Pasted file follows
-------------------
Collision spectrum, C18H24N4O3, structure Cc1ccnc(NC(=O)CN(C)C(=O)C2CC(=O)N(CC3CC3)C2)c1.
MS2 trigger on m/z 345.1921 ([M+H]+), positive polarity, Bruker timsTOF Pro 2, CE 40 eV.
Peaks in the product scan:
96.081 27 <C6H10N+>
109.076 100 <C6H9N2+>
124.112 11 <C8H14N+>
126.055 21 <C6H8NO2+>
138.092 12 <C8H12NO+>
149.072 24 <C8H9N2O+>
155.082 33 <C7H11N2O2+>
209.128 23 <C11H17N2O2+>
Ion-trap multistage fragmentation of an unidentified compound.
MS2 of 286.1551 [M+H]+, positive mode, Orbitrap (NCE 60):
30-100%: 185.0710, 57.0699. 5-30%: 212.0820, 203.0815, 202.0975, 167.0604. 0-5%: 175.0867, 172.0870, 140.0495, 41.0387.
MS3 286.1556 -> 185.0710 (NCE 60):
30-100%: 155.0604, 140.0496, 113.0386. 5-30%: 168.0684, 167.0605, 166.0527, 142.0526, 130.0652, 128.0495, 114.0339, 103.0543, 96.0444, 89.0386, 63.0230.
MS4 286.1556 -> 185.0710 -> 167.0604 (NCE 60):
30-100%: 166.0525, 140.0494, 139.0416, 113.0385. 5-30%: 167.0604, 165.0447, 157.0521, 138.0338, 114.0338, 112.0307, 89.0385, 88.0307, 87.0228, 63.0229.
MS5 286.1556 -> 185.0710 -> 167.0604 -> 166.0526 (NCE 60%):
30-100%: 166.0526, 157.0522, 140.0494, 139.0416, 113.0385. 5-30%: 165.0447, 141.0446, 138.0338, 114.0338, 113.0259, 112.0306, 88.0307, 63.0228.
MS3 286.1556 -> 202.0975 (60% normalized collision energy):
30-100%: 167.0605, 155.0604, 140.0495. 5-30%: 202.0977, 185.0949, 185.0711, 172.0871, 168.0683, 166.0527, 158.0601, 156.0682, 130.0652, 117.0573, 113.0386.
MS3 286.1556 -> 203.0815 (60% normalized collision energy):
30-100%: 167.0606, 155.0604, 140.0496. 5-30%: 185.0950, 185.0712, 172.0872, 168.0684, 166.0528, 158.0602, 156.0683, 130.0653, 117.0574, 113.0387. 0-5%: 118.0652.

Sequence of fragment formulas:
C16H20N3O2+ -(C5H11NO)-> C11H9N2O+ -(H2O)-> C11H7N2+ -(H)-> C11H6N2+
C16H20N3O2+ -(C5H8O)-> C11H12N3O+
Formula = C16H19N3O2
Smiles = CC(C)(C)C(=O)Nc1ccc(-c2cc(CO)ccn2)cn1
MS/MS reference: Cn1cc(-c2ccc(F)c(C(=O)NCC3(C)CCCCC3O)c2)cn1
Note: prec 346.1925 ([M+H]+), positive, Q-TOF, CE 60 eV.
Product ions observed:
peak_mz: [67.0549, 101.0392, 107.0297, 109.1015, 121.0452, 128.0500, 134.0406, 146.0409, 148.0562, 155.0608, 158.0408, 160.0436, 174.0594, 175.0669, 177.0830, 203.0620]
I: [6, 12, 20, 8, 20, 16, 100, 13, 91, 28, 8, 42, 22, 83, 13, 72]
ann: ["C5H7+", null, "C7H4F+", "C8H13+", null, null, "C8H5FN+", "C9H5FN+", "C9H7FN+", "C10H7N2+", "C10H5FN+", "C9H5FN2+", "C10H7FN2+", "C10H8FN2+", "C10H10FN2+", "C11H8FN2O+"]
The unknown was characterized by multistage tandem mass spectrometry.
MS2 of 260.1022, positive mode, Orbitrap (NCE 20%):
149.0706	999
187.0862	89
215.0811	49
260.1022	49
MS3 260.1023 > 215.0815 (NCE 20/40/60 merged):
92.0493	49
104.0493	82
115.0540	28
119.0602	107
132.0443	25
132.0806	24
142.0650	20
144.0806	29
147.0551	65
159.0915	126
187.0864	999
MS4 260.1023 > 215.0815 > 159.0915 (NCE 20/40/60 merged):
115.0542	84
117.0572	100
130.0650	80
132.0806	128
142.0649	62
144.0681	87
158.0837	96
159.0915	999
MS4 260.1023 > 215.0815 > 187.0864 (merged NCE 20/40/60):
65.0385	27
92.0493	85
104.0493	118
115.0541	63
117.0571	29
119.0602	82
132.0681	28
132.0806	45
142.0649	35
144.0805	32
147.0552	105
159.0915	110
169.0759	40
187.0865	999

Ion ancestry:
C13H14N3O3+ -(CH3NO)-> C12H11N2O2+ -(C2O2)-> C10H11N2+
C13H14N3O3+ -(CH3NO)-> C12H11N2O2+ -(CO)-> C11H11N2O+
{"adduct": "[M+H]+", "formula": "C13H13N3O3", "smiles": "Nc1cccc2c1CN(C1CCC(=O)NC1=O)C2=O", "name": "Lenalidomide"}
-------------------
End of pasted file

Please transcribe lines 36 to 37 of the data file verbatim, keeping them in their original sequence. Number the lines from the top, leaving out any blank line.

The unknown was characterized by multistage tandem mass spectrometry.
MS2 of 260.1022, positive mode, Orbitrap (NCE 20%):